The Taliban: Past, Present, and Future

Who are the Taliban? Without detailing their history, which is generally known, let me quote Middle East scholar Juan Cole on their relationship to Islam as a whole:

In my view, the Taliban resemble the Ku Klux Klan. New York Times journalist David Sanger complained when I said that, saying that the Taliban took over a whole country and the KKK is a fringe. But I’d just like to point out that the KKK had enormous influence in the Democratic Party in the 1920s and that it took over the state of Indiana for a while in the 1920s, having the governor, a majority of the state assembly, and 250,000 cadre members. And today’s KKK was an important constituency for Trumpism and influential on the former guy’s policies.

What I would say about the Taliban is that they are an outlier in the Muslim world. The old Taliban had been formed in seminaries of the Deoband school of Islam. I think of Deobandis as sort of like Haredim or ultra-Orthodox among Jews. The school developed in British colonial India and was a way for Indian Muslims to assert their identities against British Christian rule and the Hindu majority. It is a sectarian movement and the vast majority of Indian Muslims rejected it. Its seminaries in northern Pakistan attracted Saudi funding, and so some seminaries mixed Deobandi teachings with some ideas from the hard line, rigid Saudi Wahhabi movement. But the Taliban were also the result of the chaos and violence of the Soviet occupation of Afghanistan (“Taliban ‘Islam’ versus the Islam of the Prophet Muhammad and the Qur’an,” Informed Comment, August 18, 2021).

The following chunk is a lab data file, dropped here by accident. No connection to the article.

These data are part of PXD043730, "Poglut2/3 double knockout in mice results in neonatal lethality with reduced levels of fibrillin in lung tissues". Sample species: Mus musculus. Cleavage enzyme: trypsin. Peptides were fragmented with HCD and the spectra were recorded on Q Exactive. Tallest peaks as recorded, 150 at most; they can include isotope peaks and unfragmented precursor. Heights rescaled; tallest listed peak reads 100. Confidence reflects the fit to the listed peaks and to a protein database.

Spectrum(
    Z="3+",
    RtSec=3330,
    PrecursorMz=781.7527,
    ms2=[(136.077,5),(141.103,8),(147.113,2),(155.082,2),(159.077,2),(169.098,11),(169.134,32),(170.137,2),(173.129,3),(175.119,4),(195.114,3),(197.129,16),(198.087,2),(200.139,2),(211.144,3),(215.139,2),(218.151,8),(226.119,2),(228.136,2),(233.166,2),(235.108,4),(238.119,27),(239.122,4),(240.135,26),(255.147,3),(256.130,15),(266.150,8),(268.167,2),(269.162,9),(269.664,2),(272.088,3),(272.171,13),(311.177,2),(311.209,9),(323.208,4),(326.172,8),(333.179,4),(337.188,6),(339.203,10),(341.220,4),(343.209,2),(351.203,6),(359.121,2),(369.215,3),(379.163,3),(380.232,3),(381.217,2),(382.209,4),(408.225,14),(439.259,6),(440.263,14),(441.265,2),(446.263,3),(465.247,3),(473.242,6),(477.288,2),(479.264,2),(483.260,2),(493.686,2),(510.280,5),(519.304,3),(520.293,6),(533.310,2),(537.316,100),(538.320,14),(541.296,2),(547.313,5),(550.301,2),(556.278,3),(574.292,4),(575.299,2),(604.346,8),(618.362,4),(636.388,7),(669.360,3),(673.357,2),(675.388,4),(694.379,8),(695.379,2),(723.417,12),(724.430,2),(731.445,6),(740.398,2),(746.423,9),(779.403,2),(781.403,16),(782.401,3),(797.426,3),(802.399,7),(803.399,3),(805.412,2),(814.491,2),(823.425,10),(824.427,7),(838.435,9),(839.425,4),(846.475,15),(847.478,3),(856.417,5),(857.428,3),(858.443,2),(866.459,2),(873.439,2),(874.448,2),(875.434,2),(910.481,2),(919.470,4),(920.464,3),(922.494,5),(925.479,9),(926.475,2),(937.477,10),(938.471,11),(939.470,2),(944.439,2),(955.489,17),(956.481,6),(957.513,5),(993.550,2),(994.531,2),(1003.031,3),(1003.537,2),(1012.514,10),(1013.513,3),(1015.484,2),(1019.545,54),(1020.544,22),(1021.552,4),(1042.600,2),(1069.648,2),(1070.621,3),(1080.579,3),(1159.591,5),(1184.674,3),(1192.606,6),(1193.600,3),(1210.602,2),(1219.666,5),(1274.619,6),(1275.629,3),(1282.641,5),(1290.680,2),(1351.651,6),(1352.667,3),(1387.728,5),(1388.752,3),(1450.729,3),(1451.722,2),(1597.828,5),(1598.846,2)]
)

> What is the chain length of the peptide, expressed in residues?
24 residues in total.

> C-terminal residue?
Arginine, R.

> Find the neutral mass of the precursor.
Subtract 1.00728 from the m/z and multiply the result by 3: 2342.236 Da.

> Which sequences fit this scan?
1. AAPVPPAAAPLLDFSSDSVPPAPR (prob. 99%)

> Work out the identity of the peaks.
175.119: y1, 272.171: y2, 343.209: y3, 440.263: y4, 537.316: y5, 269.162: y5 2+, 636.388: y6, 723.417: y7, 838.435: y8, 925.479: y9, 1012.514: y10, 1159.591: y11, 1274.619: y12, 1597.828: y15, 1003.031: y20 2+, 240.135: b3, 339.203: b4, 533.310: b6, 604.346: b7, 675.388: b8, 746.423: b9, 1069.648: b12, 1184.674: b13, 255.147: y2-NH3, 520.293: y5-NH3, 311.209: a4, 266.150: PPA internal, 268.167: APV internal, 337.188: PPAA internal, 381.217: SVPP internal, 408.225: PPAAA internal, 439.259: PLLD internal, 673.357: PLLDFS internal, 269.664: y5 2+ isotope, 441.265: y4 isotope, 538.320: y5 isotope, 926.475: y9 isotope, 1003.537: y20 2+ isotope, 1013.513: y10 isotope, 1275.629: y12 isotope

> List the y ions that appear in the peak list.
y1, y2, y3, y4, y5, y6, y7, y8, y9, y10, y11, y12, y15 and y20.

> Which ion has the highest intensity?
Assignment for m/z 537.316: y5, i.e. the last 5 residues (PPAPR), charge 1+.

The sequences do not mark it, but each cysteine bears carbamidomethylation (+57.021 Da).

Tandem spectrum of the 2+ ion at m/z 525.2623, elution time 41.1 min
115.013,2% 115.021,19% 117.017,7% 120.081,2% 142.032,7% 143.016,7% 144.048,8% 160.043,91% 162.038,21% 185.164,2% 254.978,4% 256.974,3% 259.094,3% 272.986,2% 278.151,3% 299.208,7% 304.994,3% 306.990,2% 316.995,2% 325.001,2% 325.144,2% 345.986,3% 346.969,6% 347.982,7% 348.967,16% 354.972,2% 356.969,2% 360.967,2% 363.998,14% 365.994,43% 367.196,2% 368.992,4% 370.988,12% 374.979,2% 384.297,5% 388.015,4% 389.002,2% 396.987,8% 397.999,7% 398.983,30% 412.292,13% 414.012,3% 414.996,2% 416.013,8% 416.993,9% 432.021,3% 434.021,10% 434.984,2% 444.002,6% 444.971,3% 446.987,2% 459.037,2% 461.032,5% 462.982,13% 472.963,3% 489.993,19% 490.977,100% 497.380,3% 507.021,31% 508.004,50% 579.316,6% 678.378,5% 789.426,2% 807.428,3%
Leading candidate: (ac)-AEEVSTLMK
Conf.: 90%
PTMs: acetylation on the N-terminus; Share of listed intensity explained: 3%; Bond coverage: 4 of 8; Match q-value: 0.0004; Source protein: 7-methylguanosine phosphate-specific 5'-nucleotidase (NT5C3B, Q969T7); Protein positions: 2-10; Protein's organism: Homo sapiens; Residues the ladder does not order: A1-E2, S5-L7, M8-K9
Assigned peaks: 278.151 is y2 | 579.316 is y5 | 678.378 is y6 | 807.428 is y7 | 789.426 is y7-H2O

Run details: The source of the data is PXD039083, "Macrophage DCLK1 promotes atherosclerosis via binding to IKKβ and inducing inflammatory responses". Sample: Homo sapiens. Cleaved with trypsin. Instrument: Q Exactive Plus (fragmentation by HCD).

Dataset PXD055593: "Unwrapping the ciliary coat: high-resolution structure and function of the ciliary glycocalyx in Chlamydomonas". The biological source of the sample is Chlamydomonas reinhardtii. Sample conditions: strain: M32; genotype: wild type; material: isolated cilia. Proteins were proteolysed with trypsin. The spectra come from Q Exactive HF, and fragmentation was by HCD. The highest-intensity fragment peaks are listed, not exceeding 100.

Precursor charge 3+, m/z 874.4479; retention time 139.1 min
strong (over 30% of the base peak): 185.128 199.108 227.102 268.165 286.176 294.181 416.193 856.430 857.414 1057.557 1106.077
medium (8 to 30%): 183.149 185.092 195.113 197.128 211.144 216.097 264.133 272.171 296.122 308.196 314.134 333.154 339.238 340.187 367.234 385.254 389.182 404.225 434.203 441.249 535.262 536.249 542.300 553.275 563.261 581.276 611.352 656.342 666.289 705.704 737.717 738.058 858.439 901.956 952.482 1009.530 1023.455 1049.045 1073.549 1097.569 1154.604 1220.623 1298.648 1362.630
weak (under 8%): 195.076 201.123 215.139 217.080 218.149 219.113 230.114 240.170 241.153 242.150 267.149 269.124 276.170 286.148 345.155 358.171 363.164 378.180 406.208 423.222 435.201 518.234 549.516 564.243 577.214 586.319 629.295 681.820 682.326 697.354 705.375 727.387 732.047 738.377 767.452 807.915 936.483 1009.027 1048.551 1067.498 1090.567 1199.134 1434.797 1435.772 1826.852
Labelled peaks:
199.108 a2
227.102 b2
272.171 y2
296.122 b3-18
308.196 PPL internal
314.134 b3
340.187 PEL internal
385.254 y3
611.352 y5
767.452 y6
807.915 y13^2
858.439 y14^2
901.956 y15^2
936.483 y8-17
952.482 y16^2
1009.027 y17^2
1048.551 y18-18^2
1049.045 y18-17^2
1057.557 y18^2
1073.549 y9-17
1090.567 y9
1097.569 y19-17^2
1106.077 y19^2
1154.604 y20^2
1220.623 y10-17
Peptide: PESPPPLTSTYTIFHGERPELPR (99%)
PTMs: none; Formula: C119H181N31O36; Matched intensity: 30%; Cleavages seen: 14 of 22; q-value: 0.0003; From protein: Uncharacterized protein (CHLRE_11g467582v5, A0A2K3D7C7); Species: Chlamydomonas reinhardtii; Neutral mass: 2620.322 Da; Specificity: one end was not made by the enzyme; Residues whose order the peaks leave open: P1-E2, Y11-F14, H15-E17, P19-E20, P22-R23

In power from 1996-2001, the Taliban barred women from any participation in school or in work outside the home and imposed the austere burqa, executed “impure” women and gay men, killed many members of the Shia Hazara community, and blew up the majestic Bamiyan statues of Buddha, one of the world’s great cultural heritage sites — on the grounds that the statues represented a false religion based on “idolatry.” They also banned music and have done so again.

Since the Taliban seized power in August, they have issued contradictory statements and engaged in equally contradictory actions. Some of this can probably be attributed to duplicity, a calculated delay in introducing their harshest ideas and measures until they have consolidated their power. But some of this is a reflection of real disagreements within the group itself, as seen in the September 14 row at the national palace between two factions, after their chief diplomat Mullah Abdel Barodar seems to have lost a power struggle to the even more fundamentalist Haqqani network. Historically, the latter has had a stronger relationship to Pakistan’s fearsome military intelligence organization, the Inter-Services Intelligence (ISI), and to Al Qaeda as well. As is well known, the ISI aided and trained the Taliban before 1996, giving them modern tanks, which led some to quip that they arrived at Kabul in 1996 armed with a lot more than the Quran. The ISI also gave the Taliban refuge in Quetta, Pakistan right up through today, after the U.S. invasion of 2001 drove them from power in the wake of the September 11 attacks by their Al Qaeda allies. This time of course, a huge stock of U.S. weapons has fallen into their hands.